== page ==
This is one of the areas of development that benefits most from a high quality one to one relationship. Playing games together, listening to the children’s news, supporting and encouraging their achievements and making children feel special is the ‘stock in trade’ of our volunteers. The absolutely crucial role of confidence and self-esteem is well documented and the volunteers are in a unique position to facilitate and value little successes and nurture self-belief in a completely secure relationship.


Literacy – our work recognises the absolutely crucial role that early literacy plays in ensuring equality of opportunity for children. Recognising and understanding the early experiences that help children to develop literacy (nursery rhymes, word games and simply playing with sounds, familiarity with traditional tales, love of books etc.) is an important part of our training. A willingness to share a passion for books and reading is something we specifically look for in our volunteers.


Mathematics – working one to one with young children gives our volunteers ample opportunity to increase the children’s awareness of numbers and develop early numeracy skills. Whether it is simple counting (how many dogs can we see in this picture) through to more structured play (shopping games) volunteers are trained to take advantage of opportunities that occur around them as a natural by-product of play situations to reinforce the children’s awareness of numbers, shapes, measurement and size and patterns in the things around them.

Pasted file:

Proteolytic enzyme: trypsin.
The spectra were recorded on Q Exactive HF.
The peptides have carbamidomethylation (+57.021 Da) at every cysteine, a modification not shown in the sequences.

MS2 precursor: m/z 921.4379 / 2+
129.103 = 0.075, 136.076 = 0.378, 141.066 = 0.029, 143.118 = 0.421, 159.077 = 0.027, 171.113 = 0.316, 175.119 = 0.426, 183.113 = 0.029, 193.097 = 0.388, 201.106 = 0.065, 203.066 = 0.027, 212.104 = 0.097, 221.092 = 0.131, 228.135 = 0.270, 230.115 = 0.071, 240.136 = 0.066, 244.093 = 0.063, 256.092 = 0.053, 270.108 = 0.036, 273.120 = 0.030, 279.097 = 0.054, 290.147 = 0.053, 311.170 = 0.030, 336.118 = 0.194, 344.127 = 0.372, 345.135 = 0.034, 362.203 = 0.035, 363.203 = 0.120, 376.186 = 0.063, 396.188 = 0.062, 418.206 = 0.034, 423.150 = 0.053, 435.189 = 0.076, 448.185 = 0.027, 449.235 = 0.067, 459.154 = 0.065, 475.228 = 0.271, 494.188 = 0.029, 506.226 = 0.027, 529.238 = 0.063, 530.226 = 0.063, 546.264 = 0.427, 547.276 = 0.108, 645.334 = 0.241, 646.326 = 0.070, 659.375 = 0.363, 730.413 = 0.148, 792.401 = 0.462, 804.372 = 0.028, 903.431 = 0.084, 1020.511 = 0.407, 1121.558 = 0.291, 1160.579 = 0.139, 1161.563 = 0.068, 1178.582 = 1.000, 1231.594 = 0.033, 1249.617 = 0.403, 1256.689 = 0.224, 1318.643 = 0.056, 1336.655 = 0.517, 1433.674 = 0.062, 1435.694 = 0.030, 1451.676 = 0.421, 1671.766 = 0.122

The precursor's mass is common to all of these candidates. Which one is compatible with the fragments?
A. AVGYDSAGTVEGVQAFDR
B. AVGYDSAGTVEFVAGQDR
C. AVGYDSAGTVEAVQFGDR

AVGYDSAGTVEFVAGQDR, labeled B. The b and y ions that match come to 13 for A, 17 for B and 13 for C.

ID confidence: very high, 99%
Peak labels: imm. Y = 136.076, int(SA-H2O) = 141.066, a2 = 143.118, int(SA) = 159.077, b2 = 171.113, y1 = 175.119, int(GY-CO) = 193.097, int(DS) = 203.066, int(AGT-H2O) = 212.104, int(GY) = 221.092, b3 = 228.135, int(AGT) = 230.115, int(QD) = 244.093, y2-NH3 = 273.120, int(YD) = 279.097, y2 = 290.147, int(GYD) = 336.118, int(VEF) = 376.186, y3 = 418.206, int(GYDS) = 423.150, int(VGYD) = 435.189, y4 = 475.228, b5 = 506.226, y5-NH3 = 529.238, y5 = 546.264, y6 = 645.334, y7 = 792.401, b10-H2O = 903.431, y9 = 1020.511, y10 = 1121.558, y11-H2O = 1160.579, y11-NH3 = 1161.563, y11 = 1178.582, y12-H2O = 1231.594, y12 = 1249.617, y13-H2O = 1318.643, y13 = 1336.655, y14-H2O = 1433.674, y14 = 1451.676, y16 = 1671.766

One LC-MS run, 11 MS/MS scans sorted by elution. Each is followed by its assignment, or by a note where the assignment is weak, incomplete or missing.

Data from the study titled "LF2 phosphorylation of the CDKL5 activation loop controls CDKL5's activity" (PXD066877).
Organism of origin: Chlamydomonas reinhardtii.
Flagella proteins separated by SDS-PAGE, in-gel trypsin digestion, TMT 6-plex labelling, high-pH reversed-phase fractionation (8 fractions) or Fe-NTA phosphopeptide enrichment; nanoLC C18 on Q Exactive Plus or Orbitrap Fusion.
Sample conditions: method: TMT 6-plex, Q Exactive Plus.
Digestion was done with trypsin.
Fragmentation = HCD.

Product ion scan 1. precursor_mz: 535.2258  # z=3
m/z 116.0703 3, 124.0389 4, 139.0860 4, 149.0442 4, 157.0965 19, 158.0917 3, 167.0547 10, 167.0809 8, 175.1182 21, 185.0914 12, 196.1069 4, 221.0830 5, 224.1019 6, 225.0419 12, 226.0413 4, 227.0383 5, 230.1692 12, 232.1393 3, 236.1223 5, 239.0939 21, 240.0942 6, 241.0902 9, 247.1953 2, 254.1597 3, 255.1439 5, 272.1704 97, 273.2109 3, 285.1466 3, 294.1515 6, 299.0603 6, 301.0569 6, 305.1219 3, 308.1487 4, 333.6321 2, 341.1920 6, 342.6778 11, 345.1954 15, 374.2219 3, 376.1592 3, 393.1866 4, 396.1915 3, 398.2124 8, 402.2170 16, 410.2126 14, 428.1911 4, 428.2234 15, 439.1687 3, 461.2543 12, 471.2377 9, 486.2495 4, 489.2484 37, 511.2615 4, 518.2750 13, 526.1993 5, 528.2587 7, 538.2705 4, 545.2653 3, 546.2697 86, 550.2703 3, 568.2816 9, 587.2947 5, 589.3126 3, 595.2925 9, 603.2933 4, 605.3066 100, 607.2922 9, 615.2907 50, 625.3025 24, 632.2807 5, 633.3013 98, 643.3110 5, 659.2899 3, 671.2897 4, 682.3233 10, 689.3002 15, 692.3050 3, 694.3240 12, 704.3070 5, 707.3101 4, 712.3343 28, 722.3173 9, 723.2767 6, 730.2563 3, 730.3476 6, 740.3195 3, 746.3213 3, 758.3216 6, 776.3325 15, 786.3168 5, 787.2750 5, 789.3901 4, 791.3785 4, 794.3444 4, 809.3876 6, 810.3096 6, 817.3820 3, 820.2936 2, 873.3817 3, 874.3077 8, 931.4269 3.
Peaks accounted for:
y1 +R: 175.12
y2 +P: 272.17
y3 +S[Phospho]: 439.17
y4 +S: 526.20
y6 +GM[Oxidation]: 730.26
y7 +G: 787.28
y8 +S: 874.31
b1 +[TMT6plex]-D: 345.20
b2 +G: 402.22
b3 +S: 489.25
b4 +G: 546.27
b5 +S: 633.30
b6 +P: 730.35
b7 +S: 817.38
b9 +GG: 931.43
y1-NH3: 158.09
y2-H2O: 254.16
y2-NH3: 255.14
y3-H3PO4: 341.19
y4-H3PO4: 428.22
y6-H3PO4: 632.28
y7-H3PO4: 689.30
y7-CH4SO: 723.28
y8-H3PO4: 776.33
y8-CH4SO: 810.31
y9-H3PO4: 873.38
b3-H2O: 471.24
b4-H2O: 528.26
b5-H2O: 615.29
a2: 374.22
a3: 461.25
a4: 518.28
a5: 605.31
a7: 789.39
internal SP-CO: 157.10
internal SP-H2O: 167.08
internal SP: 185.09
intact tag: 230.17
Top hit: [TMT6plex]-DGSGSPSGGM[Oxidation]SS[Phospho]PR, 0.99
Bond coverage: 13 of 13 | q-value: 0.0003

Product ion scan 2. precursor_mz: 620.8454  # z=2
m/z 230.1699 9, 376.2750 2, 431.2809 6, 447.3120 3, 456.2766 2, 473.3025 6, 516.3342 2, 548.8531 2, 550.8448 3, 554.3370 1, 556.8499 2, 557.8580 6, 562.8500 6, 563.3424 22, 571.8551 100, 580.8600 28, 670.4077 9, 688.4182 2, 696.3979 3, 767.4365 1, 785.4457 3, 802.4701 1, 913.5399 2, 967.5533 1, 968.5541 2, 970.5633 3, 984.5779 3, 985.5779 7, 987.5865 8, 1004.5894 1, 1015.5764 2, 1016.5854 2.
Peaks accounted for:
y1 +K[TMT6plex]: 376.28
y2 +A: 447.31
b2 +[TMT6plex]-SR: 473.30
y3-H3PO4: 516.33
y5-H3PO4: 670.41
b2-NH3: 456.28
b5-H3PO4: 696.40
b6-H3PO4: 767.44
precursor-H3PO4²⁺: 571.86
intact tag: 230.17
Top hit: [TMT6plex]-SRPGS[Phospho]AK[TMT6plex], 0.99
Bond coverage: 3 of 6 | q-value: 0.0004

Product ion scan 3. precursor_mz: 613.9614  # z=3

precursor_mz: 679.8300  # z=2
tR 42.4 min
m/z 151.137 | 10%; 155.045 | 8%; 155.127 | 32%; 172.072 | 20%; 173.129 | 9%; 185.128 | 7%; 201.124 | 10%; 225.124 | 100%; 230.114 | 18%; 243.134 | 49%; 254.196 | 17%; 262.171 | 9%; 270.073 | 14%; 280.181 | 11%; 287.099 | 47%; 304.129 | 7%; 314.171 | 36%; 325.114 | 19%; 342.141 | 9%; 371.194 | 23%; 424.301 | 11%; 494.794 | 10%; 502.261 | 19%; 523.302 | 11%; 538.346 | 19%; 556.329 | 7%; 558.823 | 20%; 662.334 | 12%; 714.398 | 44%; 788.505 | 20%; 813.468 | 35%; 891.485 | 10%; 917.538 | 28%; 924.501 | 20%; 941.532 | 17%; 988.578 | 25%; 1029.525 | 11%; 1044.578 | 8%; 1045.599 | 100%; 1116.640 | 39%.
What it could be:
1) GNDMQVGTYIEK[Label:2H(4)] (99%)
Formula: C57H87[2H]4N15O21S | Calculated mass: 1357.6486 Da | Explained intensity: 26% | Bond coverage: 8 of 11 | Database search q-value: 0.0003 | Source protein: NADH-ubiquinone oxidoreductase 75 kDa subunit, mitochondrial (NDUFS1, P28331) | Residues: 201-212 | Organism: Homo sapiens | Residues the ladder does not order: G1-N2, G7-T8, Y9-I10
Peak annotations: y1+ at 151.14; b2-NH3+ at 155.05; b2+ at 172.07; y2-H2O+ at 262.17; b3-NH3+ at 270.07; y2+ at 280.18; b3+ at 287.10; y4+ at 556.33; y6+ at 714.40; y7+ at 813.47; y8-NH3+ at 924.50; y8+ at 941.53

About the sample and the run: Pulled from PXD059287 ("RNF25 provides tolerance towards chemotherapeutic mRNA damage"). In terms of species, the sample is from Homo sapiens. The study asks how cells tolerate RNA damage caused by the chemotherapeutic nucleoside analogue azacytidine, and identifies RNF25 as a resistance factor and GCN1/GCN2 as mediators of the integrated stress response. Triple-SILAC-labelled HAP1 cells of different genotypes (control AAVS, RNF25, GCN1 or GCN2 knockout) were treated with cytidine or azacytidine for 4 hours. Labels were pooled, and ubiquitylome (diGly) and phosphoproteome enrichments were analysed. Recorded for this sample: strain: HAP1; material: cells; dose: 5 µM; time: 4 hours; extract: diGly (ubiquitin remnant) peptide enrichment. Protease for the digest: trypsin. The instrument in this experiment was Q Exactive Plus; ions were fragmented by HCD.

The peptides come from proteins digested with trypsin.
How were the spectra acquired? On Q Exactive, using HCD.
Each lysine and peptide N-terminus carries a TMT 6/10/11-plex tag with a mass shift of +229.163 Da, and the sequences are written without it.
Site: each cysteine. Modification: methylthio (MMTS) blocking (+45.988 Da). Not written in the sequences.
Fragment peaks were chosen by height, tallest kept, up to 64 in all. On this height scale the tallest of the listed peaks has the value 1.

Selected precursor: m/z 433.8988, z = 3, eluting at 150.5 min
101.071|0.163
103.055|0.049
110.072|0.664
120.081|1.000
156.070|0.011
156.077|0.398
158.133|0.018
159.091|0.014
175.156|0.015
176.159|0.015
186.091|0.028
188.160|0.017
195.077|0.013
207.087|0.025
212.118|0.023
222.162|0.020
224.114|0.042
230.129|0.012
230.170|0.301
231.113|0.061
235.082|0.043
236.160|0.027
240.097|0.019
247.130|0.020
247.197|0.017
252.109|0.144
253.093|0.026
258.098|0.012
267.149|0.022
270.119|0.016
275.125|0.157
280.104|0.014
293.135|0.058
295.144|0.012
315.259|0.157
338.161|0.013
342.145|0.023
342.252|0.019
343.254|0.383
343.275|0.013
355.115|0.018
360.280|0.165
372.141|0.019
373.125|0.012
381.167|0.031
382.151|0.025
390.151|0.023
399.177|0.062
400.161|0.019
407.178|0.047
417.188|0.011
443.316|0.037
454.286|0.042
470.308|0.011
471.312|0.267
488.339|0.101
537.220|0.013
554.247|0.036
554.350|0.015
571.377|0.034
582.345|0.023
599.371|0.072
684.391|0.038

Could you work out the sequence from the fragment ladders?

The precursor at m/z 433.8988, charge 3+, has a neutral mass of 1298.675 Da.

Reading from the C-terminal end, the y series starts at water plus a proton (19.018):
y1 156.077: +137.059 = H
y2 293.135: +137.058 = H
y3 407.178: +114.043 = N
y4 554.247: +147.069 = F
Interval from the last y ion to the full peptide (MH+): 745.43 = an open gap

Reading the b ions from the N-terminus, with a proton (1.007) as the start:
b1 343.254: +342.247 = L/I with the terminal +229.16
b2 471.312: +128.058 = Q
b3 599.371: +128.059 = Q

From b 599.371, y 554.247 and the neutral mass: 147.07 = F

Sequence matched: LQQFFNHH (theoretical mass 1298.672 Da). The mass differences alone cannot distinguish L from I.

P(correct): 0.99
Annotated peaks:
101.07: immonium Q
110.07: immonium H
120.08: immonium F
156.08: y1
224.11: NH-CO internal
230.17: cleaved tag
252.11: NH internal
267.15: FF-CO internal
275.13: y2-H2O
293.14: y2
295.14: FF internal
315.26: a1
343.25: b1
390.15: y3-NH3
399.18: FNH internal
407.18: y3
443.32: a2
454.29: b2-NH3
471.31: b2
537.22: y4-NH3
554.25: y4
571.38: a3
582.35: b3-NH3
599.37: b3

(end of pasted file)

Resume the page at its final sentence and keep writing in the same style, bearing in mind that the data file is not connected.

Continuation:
Understanding the World – in many ways it is this often overlooked awareness that is one of our volunteers’ main strengths. One of our main aims is to share a passion for life, a curiosity about the world and an awareness of the richness and diversity that is waiting for children. Many of the children that we work with have very small worlds and few experiences so our volunteers are specifically encouraged to expand the children’s horizons and help them to make sense of the world and their place in it.


Expressive Arts and Design – encouraging children to express themselves creatively and enjoy the richness of many art and design projects is a key part of many of our sessions. Whether it is simple colouring or drawing or more complex projects such as origami and construction, children love to work one to one to explore materials and show an admiring adult a finished product! Learning new songs, making simple musical instruments, recognising and dancing to exciting rhythms are all things that our volunteers can enjoy with their children.


In Conclusion

Passion for Learning’s offer is to provide a well-trained individual from the local community to work with identified children in an early years’ setting. Our volunteers will have their own support worker and access to resources and materials (suitable and approved by the setting) specifically tailored to excite the interest and meet the developmental needs of the children that we are working with. Our work will be documented in narrative form supplemented by observations and photographs of the volunteers’ work with their children taken within the setting. Regular planned meetings with staff will ensure that our work is seen to complement the work of our partners and specifically enhance the provision for that child.